Bill Ritchie’s No. 21, based on the song (or Joyce poem) of the same number.

Bill Ritchie’s No. 21, based on the song (or Joyce poem) of the same number.

Apart from children’s exhibits, there’s usually a prohibition against touching anything at

Apart from children’s exhibits, there’s usually a prohibition against touching anything at a museum. And to take anything would be a crime. Yet both the exception and the rule are part of the Frye’s two ongoing shows. The more novel one, commissioned by new curator Scott Lawrimore, is called Chamber Music, a companion to 36 Chambers, which excerpts the Frye’s permanent collection.

“Most people don’t know the Frye does contemporary art,” says Lawrimore as we walk through his show. The day after starting at the Frye last October, he explains, he began inviting local artists to create new works indirectly inspired by an old source: Chamber Music, a 1907 collection of love poems by James Joyce. That text inspired the show’s soundtrack, a 2008 anthology album, also called Chamber Music, softly playing on constant loop, with 36 musicians including Kinski, Mike Watt, Lee Ranaldo, and Peter Buck. (A video screen helps you keep track of the songs and their Joycean inspirations; the total album length is about two hours.) And, levels upon levels, text within text, it’s the music that Lawrimore sent out to prod his artists, one song each—though it’s hard to believe these curious creatives didn’t also read the source poems.

The 36 new works, mostly paintings, are hung numerically in the order of Joyce’s verses (and the album). You could, if obsessive, revolve clockwise around the room in sync to the music, but that’s not Lawrimore’s agenda. Instead, he wants visitors to sit and linger around the large, low three-armed wooden bench in the center of the room. In circular form, it’s modeled on a “gossip chair” (such as you’ll see in 36 Chambers in the adjacent gallery), but with a larger, more interactive intent.

Contained within the structure, a kind of artist’s supply cabinet, are three dozen cubbyholes in which each contributor has left a little trove of documentary materials. Go ahead and touch them, Lawrimore tells me; take them out and browse. For instance, Margie Livingston intends for you to handle the supple, rubbery sections from one of her congealed paint panels. They have a pleasingly tactile aspect, a texture you can only view on her wall-mounted work (No. 29 in the series).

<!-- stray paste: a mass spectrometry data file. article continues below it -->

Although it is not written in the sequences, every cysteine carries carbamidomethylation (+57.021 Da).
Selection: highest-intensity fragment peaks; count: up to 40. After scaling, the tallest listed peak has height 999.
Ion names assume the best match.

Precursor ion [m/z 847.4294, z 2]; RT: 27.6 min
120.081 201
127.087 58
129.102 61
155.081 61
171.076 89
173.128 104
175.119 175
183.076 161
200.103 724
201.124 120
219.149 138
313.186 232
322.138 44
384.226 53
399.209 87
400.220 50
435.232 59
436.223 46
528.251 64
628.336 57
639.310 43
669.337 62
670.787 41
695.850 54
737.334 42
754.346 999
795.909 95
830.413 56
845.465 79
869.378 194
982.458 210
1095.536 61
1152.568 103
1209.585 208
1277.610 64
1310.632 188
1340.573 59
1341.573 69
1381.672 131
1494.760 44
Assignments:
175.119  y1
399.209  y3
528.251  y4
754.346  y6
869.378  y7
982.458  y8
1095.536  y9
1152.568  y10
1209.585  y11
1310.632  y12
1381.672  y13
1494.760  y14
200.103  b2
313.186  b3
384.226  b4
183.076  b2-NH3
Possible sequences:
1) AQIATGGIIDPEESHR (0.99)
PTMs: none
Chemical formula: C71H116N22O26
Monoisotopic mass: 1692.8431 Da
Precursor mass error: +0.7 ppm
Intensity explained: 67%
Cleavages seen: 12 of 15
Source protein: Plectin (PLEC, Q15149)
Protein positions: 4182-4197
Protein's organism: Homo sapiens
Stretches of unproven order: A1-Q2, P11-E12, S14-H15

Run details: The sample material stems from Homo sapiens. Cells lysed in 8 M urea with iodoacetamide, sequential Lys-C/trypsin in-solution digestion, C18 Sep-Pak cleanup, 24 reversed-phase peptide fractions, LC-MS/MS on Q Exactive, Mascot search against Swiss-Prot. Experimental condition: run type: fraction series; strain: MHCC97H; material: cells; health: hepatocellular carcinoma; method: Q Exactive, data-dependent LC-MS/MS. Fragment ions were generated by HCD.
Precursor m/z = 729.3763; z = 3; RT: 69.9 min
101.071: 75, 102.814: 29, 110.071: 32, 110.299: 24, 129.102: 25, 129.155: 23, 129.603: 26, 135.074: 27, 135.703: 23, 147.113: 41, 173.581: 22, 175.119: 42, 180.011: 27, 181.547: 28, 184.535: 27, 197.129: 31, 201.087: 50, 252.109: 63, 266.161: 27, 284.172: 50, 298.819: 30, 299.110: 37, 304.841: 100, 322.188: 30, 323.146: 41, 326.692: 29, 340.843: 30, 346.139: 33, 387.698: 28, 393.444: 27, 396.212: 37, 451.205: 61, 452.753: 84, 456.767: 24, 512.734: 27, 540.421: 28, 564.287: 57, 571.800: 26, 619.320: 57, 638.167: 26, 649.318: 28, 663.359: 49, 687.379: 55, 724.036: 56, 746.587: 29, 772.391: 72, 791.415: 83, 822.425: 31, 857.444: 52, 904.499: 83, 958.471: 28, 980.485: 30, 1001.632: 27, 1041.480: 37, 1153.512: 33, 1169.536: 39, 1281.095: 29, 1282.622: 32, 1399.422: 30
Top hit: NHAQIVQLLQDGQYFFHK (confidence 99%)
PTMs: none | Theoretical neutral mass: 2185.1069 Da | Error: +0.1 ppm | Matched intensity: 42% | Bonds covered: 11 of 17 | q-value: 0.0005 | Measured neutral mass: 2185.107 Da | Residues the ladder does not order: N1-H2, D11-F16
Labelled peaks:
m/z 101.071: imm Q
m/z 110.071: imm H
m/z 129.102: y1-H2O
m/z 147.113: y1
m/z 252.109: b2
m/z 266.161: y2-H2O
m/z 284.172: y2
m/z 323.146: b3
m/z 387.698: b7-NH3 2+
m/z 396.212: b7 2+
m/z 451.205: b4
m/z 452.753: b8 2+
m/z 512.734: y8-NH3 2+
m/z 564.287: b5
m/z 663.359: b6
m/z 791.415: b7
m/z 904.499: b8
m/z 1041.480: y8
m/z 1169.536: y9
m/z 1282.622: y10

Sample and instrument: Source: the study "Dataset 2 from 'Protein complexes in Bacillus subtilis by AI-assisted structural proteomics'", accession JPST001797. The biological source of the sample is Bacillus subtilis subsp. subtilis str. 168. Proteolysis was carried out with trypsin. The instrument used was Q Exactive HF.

On his shelf, Joey Veltkamp leaves books for you to study. On hers, Claire Cowie offers her own personal sketchbooks for you to examine, which include letters of encouragement from her father. And in the department of take-what-you-like, Alan Maskin leaves little handmade gifts that you’re free to remove. (Yes, the Frye’s museum guards have been notified, so they won’t tackle you on the way out; but return the other stuff after you’ve examined it.)

It’s a rare, interactive opportunity to sit and study in a museum; the gallery becomes like a library reading room. Or an archive, as Lawrimore also intends. His goal is “to start conversations 
about what the museum is going to be,” which includes documenting the city’s contemporary-art scene, today a half-century old.

A history-minded former gallery owner now associated with a 60-year-old museum (Seattle’s newest), Lawrimore has lately been reflecting back on those who preceded him, “these hidden histories of those who made a difference, these people who started galleries in their homes.” With what he calls “archive fever” running through his brain, he cites figures like Zoe Dusanne, Otto Seligman, and Linda Farris. Implicit in that shuttered roster are also recent casualties like Howard House, Western Bridge, and his own Lawrimore Project . . . all the galleries come and gone, now vacant storefronts in Pioneer Square and points south. If galleries are disappearing, Lawrimore muses, then maybe museums should help commemorate them along with the artists they represented. “People are contacting us with stories,” he says.

Still, the Frye has its older holdings to show. 36 Chambers continues the Joycean theme with poetry-inspired picks by the Frye’s staff—essentially everyone but Lawrimore, he notes with a laugh. “I didn’t want to assert any kind of aesthetic decree.” He just gave the Joyce verses to the non-curatorial team, the non-experts, and they made their picks. Oddly, there are only 26 paintings in response to 36 poems (some selected the same canvasses), but museums aren’t about math. E

bmiller@seattleweekly.com

Frye Art Museum
704 Terry Ave., 622-9250, frye museum.org. 
Free. 11 a.m.–7 p.m. Thurs., 
11 a.m.–5 p.m. Tues.–Sun. Ends May 5.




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